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Jaime Herrera Beutler Demands Better Care for Rural Veterans
VA’s mobile medical units -- supposed to serve rural veterans -- are sitting largely unused; U.S. House Appropriations Committee approves Herrera Beutler provision to get answers
Earlier this week, the House Appropriations Committee advanced a Herrera Beutler-authored provision to investigate why some mobile medical units that provide primary health care to rural veterans are sitting largely unused. Jaime’s provision seeks a full review and report within 90 days from the Office of the Inspector General on why these mobile units are falling short of their intended use.
Jaime’s provision was included in the Committee Report of the Military Construction and Veterans Affairs funding bill for 2014, and was approved unanimously by Members of the U.S. House Appropriations Committee.
With more than 40% of the nation’s veterans living in rural areas, many have difficulties accessing health care at Department of Veteran Affairs (VA)-medical facilities located in larger cities, and even the smaller Community Based Outpatient Clinics. Currently, many veterans are forced to drive 50 miles or more to fill a prescription, get a flu shot, or have a blood sample drawn. In response, the VA purchased and operates eight mobile medical units across the country with the intention of providing more convenient primary care, mental health counseling and social work services in those remote communities.
However, in 2011 Jaime began learning that rural Southwest Washington communities were expecting visits from the American-Lake based mobile medical unit, but that those visits weren’t taking place. Inquiries by Jaime’s office revealed that the mobile medical unit was sitting unused for months at a time. She and her staff have worked with both regional and national VA offices to understand the challenges that exist and find solutions, but even now the unit is only being deployed about four days each month. The VA has admitted that other mobile medical units are also sitting greatly underutilized.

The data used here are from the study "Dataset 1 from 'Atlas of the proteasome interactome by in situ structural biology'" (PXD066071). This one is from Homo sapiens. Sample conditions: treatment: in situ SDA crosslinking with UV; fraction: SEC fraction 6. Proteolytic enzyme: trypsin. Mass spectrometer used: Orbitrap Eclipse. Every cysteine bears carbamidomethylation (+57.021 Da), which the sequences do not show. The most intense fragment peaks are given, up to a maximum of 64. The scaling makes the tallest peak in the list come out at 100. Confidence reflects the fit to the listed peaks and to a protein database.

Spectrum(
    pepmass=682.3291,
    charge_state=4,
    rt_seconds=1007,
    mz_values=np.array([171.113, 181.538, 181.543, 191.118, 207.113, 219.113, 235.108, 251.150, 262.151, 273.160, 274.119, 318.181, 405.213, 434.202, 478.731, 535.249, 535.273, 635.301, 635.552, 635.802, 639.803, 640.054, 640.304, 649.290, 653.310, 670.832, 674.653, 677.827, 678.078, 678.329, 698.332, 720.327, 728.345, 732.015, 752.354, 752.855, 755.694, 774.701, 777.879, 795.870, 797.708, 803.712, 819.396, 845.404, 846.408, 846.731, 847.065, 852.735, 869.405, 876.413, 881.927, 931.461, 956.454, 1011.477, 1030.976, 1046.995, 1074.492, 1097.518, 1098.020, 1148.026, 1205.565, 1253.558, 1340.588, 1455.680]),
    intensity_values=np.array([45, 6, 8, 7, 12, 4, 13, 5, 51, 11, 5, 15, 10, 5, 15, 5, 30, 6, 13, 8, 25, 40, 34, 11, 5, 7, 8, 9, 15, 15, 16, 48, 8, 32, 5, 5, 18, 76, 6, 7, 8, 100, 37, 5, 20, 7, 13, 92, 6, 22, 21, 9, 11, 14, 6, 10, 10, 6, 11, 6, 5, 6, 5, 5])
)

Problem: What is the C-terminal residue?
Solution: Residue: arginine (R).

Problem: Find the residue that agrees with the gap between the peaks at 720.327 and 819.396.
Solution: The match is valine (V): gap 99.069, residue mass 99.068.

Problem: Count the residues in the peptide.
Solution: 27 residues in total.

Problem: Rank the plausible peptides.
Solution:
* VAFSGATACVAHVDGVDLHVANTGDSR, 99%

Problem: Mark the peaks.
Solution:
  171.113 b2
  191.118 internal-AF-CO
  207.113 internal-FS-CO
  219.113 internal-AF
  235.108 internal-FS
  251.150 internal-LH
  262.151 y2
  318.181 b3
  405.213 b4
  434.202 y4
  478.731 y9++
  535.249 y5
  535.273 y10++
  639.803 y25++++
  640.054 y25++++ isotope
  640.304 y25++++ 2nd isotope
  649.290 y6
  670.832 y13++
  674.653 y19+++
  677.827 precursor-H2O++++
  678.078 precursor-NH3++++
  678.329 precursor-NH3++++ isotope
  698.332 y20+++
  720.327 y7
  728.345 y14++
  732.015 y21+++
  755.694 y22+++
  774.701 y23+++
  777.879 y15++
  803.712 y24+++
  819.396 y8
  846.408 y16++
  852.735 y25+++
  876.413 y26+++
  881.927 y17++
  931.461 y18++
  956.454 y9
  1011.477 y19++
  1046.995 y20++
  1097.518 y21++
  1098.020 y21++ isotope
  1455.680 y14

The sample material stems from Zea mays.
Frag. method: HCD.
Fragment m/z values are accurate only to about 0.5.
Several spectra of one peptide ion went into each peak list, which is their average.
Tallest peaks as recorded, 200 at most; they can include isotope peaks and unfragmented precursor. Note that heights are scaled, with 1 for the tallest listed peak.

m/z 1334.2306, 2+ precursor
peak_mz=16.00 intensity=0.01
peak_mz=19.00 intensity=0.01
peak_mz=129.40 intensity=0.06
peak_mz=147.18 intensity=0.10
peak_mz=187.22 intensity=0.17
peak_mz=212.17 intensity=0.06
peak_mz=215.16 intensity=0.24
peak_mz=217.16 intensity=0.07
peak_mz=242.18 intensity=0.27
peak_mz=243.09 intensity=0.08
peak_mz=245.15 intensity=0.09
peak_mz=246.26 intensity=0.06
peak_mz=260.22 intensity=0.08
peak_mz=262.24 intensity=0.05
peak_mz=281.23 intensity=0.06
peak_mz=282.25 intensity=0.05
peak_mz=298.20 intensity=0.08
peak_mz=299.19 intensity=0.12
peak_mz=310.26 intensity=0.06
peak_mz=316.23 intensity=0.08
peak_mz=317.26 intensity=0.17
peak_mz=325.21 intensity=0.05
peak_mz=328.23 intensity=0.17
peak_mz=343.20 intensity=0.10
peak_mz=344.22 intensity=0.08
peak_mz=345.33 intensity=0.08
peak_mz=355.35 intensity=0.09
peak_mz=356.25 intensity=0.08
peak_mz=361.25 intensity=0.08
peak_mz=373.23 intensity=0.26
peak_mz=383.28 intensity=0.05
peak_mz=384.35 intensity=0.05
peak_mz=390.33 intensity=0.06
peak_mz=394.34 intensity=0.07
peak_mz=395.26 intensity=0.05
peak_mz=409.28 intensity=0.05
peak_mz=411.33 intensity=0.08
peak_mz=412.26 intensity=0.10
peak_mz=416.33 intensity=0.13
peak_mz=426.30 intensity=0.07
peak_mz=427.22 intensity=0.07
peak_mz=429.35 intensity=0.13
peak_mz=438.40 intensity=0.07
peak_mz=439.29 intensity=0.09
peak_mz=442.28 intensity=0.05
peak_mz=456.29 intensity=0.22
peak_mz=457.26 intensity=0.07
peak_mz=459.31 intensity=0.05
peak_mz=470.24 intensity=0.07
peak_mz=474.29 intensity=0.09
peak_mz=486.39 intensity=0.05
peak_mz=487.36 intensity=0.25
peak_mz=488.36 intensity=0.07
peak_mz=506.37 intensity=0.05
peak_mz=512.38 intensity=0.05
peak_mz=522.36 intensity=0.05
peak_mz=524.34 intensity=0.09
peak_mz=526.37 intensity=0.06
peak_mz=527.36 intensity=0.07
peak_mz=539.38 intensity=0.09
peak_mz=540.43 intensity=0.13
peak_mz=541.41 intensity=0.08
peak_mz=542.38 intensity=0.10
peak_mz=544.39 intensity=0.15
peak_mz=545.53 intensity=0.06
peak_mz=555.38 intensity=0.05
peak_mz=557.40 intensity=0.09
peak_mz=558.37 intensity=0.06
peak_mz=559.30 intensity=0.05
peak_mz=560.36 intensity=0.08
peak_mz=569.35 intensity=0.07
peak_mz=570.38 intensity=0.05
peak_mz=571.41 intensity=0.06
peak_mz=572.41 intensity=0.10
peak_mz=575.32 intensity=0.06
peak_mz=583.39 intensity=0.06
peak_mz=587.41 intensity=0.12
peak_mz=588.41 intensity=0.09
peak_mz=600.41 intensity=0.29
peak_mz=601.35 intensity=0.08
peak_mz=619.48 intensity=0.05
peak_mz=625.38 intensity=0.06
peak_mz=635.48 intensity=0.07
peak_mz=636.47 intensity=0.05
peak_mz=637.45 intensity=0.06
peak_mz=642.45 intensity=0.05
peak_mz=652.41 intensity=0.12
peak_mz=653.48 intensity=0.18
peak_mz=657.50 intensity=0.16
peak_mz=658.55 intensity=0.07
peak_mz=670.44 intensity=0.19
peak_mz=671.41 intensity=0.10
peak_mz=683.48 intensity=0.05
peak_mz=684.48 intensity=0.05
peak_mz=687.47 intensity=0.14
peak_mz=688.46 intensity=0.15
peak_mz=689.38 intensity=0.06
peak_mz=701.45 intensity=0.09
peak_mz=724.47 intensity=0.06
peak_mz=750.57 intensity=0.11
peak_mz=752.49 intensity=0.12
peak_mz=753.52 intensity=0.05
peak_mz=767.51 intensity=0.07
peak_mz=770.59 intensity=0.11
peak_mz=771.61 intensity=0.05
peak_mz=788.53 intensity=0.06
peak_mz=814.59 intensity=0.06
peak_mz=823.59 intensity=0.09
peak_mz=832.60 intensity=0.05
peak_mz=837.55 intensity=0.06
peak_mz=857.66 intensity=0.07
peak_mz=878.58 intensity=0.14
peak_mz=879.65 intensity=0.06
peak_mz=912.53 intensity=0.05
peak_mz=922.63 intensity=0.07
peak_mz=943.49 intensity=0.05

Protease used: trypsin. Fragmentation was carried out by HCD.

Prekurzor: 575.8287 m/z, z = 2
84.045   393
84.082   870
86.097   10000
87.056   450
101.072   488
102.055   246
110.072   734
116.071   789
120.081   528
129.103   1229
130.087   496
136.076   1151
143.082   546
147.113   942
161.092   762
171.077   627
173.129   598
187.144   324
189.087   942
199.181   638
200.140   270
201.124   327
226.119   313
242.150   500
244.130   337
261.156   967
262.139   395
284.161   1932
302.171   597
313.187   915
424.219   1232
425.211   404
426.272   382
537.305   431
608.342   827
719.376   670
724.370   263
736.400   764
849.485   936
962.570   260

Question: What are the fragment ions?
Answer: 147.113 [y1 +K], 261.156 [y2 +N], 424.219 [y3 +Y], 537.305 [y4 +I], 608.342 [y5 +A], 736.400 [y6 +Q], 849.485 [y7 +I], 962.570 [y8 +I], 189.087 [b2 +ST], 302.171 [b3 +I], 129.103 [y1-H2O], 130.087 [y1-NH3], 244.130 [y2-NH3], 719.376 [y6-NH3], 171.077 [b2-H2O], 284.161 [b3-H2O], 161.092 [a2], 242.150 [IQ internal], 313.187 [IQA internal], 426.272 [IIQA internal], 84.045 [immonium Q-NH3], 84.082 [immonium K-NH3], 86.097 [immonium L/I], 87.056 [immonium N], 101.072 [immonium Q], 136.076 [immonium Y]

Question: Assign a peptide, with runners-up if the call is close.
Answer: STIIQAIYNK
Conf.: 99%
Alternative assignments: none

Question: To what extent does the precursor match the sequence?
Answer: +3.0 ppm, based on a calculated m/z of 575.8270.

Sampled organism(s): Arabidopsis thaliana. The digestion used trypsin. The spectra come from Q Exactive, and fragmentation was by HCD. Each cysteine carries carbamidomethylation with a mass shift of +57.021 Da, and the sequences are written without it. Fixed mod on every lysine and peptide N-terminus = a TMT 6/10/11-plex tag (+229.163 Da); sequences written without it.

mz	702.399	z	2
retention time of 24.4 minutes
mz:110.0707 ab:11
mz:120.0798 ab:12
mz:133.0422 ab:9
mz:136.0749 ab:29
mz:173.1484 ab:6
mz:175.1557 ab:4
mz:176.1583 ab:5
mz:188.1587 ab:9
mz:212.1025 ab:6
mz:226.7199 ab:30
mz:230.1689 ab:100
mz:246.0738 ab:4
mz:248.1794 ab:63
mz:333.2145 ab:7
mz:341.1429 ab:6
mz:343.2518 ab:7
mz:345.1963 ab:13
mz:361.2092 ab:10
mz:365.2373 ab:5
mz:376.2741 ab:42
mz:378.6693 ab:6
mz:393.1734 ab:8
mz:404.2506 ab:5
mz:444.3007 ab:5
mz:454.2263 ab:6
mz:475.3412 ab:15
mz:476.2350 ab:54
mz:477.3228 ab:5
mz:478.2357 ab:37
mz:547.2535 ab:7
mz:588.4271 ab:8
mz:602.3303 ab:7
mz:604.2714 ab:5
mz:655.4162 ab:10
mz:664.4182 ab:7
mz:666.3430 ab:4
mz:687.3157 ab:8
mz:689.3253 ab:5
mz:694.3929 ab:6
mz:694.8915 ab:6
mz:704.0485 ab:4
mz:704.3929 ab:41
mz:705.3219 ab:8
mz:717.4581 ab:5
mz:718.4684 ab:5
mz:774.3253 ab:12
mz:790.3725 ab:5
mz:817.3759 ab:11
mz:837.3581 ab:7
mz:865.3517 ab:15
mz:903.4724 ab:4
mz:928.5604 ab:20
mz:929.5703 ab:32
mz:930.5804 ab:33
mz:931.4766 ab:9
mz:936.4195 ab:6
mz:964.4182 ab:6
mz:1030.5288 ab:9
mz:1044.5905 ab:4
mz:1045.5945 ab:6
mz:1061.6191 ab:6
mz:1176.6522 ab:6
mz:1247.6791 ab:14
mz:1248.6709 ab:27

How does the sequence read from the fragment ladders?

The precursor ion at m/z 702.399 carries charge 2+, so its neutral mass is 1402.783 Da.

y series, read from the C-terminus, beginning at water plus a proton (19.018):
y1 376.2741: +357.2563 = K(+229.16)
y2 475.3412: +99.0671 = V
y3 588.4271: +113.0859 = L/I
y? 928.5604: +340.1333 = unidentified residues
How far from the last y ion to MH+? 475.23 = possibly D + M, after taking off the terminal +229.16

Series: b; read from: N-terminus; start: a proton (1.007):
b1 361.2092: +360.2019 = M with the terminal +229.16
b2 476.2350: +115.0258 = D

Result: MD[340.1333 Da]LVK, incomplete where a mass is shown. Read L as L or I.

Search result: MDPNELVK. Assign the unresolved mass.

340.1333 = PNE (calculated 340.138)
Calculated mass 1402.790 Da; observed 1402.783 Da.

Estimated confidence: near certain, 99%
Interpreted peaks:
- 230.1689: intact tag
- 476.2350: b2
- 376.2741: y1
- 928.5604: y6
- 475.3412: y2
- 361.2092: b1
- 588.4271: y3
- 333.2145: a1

“For veterans living in rural areas of Southwest Washington, traveling to the American Lake VA in Tacoma, Vancouver, or even Chehalis for health care services is a time-consuming, costly and often physically exhausting undertaking,” said Nick Nikkila, Adjutant- American Legion Post 111 in Wahkiakum County. “This is especially true for disabled and elderly veterans. It’s unfortunate that a mobile medical unit has been sitting nearby, largely unused, when there is a clear need for care in rural areas. I would love to have the Mobile Medical Unit serve our community. I want to thank Jaime for caring about our veterans and bringing this issue before Congress.”
“Some veterans in Washington prefer to live in rural areas, where there are more trees than people,” said Hugh Fleet, a Navy Veteran living in South Bend. “I know of veterans with chronic conditions, mental health conditions like PTSD, who have to go a long way to get regular treatment. The farther they have to travel, the less likely they are to follow through with their care. My community could really benefit from a visit by the mobile medical unit and I am grateful Jaime is looking out for us.”
“Mobile medical units could be an incredible resource for our rural veterans, but only if they’re being used – and right now, they’re not,” said Jaime. “We owe it to the taxpayers who funded these units, and to our veterans who served and sacrificed for our country, to start utilizing these mobile medical units and bringing health care to our rural communities. Our federal government made a promise to help take care of the men and women who served in our military, and fixing this problem will help us keep that promise.”